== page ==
On 23 Jan 2007 at 19:30, Tony Duell wrote:
I still think they should have used the 8089 'I/O
coprocessor' which was
essentially a fancy DMA chip. That would have, for example, allowed DMA
transders to cross page bounadaries.
The 8089 was an odd duck, but the closest thing that Intel had going
to a smart channel processor.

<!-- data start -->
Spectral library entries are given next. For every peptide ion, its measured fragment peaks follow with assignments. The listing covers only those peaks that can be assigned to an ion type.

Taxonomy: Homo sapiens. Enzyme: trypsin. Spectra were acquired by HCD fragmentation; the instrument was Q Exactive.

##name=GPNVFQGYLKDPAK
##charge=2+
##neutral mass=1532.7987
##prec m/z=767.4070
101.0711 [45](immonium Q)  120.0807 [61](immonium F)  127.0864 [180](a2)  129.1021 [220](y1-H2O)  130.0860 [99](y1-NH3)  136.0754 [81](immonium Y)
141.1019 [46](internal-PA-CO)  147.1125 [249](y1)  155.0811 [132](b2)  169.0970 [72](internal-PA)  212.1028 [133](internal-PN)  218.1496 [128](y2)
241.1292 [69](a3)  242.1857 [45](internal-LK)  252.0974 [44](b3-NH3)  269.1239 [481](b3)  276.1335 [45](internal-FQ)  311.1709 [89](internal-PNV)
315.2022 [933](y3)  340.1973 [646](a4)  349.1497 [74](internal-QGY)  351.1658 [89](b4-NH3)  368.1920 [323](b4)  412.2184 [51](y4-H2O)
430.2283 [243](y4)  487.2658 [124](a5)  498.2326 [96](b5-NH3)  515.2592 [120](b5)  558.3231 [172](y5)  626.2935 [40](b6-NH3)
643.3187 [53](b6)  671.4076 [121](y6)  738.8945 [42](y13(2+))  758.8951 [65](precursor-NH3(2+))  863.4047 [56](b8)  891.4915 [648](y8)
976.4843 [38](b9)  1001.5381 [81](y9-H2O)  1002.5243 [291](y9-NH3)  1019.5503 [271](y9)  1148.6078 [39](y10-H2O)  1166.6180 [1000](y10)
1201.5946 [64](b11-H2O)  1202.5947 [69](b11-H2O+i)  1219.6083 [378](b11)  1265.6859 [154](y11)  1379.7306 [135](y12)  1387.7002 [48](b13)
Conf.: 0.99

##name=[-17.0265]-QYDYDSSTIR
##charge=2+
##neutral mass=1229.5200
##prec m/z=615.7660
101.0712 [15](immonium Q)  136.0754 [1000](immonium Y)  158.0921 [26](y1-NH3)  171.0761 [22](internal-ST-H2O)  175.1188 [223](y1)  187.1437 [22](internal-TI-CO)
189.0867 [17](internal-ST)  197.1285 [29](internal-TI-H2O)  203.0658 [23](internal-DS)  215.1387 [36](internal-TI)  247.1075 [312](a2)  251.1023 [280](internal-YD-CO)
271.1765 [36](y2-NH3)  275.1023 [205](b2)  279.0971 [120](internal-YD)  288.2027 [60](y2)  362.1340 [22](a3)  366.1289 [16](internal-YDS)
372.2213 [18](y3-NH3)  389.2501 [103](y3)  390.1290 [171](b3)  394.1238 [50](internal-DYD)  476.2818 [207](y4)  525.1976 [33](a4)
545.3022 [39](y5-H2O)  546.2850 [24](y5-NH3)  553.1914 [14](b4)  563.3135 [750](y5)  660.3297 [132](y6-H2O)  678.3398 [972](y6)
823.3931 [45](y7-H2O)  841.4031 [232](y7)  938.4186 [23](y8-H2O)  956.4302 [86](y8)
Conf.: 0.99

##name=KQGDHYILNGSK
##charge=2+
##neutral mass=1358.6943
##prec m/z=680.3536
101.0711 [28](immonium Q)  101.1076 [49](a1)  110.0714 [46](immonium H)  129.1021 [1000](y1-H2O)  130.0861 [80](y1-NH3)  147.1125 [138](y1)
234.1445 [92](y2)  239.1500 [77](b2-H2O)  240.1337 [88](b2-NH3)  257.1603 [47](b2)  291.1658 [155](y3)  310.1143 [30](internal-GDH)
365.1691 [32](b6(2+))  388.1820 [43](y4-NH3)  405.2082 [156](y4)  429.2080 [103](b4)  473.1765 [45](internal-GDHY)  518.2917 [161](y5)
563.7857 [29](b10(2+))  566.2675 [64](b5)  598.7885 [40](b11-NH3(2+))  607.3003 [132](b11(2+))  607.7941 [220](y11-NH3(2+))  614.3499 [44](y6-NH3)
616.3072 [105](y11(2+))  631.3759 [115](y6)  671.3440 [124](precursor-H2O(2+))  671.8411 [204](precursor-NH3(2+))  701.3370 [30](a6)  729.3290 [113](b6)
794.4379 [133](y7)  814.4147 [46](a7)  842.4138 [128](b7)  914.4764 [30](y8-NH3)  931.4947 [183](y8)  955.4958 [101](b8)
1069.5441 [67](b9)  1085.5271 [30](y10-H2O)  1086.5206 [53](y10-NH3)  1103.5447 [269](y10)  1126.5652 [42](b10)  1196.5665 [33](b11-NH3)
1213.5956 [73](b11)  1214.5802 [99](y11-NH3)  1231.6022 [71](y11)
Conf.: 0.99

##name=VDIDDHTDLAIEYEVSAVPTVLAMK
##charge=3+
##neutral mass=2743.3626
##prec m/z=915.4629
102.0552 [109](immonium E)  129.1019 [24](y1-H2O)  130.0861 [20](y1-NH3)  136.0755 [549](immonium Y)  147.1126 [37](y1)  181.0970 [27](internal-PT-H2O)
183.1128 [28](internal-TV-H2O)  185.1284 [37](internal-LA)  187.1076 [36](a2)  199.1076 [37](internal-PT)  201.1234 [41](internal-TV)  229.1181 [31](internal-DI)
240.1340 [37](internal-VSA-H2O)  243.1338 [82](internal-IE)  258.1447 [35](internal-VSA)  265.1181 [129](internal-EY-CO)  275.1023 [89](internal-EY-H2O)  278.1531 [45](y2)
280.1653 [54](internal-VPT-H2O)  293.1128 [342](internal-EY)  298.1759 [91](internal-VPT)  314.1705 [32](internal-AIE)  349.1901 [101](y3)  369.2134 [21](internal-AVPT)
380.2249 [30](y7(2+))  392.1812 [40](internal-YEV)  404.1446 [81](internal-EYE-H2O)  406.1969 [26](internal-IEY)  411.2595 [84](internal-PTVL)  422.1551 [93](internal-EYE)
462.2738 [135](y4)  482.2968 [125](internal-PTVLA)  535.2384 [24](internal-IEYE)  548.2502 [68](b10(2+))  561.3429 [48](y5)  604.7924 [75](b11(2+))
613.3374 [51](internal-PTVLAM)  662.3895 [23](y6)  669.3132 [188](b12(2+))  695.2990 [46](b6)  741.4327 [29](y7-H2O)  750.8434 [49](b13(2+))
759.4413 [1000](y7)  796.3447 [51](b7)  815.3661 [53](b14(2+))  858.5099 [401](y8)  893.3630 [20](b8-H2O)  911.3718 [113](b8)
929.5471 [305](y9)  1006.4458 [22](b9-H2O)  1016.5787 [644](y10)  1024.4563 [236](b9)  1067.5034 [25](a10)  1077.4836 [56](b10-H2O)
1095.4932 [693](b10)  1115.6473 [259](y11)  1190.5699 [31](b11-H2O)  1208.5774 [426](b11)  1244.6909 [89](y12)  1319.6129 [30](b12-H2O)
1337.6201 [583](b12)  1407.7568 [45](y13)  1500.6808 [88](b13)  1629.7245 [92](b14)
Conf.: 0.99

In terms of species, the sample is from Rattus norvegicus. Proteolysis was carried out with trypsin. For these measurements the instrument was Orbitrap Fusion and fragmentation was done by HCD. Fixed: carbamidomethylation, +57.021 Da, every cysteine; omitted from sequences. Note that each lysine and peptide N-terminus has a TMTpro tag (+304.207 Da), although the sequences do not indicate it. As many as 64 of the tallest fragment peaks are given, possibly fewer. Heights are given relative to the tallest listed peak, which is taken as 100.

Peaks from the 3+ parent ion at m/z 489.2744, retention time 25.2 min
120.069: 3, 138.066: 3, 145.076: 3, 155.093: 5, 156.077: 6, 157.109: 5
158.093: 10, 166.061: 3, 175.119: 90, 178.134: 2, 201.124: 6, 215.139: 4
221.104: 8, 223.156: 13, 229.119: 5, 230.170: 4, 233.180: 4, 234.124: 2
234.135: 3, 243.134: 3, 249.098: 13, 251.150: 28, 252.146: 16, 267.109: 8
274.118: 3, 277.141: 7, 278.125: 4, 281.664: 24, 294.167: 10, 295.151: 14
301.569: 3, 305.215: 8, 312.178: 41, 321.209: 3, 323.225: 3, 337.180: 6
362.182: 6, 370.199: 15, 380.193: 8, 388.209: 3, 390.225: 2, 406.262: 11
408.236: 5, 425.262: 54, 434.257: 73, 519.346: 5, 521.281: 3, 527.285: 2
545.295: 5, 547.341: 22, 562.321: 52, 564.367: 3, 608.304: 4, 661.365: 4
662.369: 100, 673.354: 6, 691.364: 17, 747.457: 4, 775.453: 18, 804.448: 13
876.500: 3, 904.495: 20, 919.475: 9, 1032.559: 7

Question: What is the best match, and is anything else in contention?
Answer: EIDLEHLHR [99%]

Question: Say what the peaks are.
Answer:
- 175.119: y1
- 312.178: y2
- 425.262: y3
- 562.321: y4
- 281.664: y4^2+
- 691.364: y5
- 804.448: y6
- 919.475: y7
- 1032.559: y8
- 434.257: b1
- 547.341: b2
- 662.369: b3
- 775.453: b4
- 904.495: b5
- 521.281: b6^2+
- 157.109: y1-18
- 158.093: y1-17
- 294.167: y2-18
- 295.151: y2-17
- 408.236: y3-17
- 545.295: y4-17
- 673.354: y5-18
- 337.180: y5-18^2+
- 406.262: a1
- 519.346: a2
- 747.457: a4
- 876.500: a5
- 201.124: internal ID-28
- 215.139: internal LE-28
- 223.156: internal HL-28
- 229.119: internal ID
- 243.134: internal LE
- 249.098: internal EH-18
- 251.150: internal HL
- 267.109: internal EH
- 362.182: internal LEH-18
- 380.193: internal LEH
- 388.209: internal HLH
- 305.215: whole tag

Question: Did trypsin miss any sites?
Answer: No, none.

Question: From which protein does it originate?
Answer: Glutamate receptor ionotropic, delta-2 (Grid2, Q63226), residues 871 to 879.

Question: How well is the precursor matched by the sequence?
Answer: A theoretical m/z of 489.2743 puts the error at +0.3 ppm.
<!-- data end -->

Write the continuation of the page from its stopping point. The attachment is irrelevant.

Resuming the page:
IIRC, the 8089 had but two DMA channels, which migt have created some
problems seeing that the XT had 4 and the AT had 7. I would have
been delighted with something like an "82237" which would have given
24- or 32-bit contiguous addressability. Since the 80186 was already
in the works at that time, I imagine that Intel didn't feel any
particular pressing need to continute the IOP line.
It's my understanding that the 8089 went over like a lead dirigible.
I don't know of a single consumer-level product that used it.